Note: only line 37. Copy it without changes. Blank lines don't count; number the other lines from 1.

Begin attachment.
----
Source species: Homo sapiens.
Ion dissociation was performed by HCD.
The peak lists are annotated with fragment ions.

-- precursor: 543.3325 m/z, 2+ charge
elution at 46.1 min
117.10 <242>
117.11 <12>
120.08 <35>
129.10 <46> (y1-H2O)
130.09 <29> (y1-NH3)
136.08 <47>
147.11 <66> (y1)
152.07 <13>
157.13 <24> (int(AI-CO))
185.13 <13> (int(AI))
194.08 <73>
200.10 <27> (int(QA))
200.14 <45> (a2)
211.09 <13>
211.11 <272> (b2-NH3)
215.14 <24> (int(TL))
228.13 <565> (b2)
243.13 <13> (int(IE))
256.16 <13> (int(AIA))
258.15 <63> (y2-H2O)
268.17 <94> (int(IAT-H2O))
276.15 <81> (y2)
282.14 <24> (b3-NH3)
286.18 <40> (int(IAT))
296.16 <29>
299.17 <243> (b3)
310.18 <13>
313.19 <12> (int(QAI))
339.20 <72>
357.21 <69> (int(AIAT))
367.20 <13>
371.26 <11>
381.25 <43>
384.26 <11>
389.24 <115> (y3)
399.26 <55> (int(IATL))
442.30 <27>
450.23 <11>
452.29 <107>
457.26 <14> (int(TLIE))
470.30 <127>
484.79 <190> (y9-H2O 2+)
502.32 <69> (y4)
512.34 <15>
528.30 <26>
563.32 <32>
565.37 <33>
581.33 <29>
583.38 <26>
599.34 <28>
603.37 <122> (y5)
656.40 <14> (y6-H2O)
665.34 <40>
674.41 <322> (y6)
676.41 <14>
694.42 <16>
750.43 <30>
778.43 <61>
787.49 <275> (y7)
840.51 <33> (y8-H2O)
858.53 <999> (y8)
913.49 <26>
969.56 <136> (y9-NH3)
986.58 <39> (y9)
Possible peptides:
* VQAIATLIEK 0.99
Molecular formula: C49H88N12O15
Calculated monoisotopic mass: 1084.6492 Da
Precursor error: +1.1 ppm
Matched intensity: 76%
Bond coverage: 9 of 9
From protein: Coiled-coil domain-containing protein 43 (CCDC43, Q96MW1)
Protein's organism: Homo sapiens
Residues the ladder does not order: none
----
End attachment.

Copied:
371.26 <11>